Parole project again muddies creek

County issues fine after riverkeeper reports violation

By E.B. FURGURSON III, Staff Writer

Photo by Drew Koslow
This picture taken Tuesday shows the outflow from the Annapolis Towne Centre construction site in Parole where it feeds Church Creek

Church Creek has been sullied, once again, by runoff from the Annapolis Towne Centre construction site in Parole.

This time contractors moving water from one sediment control pond to another failed to do so properly, effectively bypassing the cutting-edge systems meant to curtail such spoilage downstream.

The result: yet another load of choking silt injected into the headwaters of the creek that feeds into the South River.

The county was called to the site Tuesday and found that the contractor was not using a filter bag to catch sediment, and hadn't turned on the pump that adds a polymer to the water to help extract sediment.

Chief Environmental Code Administrator John Peacock also reported that the receiving pond "was full and draining through both the bio-filter wall and the ... standard trap" through which water would normally flow after it has settled. The bio-filter is a special berm filled with mulch to filter fine particles of dirt from runoff before it enters a settling pool and the downstream drainage.

Mr. Peacock immediately ordered the developer to stop draining the pond, as well as any other "de-watering" without specific permission of the inspector. The contractor, Reliable Contracting, was cited and fined $500.

But none of that would have been found if South Riverkeeper Drew Koslow hadn't happened by while running an errand at the Home Depot across Forest Drive.

"I had a feeling," he said. So he peered down the slope where the main drainage line flows into Church Creek. "I could not believe it. The whole plunge pool was full of sediment. It had obviously been going on for a while. It was all the way downstream."

So he called the county and an inspector was quickly dispatched.

Mr. Koslow is familiar with sediment coming from the 34-acre site bordered by Riva Road, Forest Drive and Route 2. The South River Federation twice deployed a state-of-the-art water-quality device just downstream of the site and found huge spikes of turbidity - the measure of sediment in water - emanating from Annapolis Towne Centre's mostly dirt site.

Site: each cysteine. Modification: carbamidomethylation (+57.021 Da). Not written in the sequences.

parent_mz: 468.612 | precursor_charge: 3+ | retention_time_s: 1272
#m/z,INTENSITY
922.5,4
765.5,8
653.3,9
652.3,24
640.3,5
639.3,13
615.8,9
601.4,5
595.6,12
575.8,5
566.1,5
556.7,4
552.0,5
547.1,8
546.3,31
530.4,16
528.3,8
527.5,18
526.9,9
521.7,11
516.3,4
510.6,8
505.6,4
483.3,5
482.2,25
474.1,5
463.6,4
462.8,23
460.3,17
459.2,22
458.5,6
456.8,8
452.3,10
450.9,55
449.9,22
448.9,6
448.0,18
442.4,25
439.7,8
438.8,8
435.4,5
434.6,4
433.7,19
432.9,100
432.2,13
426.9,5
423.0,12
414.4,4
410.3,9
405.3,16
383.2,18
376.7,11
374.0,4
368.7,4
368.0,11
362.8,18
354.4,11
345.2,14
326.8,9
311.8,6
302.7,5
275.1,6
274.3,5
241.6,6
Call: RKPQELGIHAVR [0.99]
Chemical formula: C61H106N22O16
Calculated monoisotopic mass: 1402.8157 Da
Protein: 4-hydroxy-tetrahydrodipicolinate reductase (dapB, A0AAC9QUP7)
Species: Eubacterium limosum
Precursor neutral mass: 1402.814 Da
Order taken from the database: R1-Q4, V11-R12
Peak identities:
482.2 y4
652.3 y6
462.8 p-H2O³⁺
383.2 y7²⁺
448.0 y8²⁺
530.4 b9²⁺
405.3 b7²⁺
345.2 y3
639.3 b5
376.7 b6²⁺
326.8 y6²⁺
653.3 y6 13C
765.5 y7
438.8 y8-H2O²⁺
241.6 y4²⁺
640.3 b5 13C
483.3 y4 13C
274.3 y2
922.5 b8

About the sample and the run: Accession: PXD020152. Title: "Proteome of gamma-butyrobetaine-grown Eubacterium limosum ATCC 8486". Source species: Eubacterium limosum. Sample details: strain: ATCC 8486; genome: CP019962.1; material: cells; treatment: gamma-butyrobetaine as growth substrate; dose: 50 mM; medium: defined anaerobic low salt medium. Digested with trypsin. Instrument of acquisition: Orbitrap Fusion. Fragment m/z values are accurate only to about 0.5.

Some of those increases could be tied to major rainfall; others could not. Mr. Koslow suspected there were de-watering operations going on - pumping standing water off the site - but never saw direct evidence.

"We knew from our data that this stuff was going on," he said. "You don't see (turbidity) spikes of 900 unless there is direct discharging into the stream. It is gratifying to finally catch them, though it is disturbing to see."

He said the readings recorded last year, on the same device used by the Maryland Department of Natural Resources, showed evidence of runoff.

Betty Dixon, the new director of inspections and permits, said the county won't abide that kind of thing.

"Any deviation from the approved grading and sediment plan will not be tolerated," she said. "The developer worked closely with the county to implement control measures above and beyond the requirements of state and county laws. I expect the developer and contractors working on the site to uphold that commitment for the duration of the project."

Greenberg Gibbons Commercial, primary developer of the Annapolis Towne Centre, said the county erred in its inspection.

"We did not see what the county saw," said Kim Potember, senior vice president and director of development operations at Greenberg Gibbons. "We did not see the overflow ... We don't agree with the reason the fine was levied."

The company's position, for instance, is that a filter bag is not required to move water from one pond to another. "It is being put from one trap into another, which is a filter," Ms. Potember said. "You don't need a filter."

But Mr. Peacock said in his report that muddied water was washing over the bio-filter part of the second pond and the second trap: "The water in the receiving trap was very discolored and contained noticeable suspended sediments." That sediment was washing into the discharge pipe.

Ms. Potember argued that "the water coming out of the pipe was clear."

For violating grading law the subcontractor, Reliable Contracting, was fined $500. The company also denies the county report and will fight the fine, President Jay Baldwin said.

"We are not sure the county has all the facts. We treated the pond that was being drained," he said. "Our guys were watching the operation and the water was not going over the bio-filter. No water was going into that outfall."

He said the company is aware of the environmental sensitivity of the site.

"Our guys are lectured about it all the time," he said. "We are investigating to see what happened and make sure it does not happen again."

The inspection report, and the photograph taken by Mr. Koslow, suggest there was indeed sediment washing into the creek.

Mr. Koslow said the fine isn't tough enough.

"I am disappointed the fine is only $500," he said, "especially after (County Executive John) Leopold's commitment to go after environmental violators. Maybe they should have been cited for each element of the plan they violated. It might have sent a stronger message."

Ms. Dixon said the complaint was evaluated and had it occurred in the Critical Area, a fine might have been issued for each instance, but "this was considered one violation."

Published January 12, 2007, The Capital, Annapolis, Md.

(Revised Jan 2007)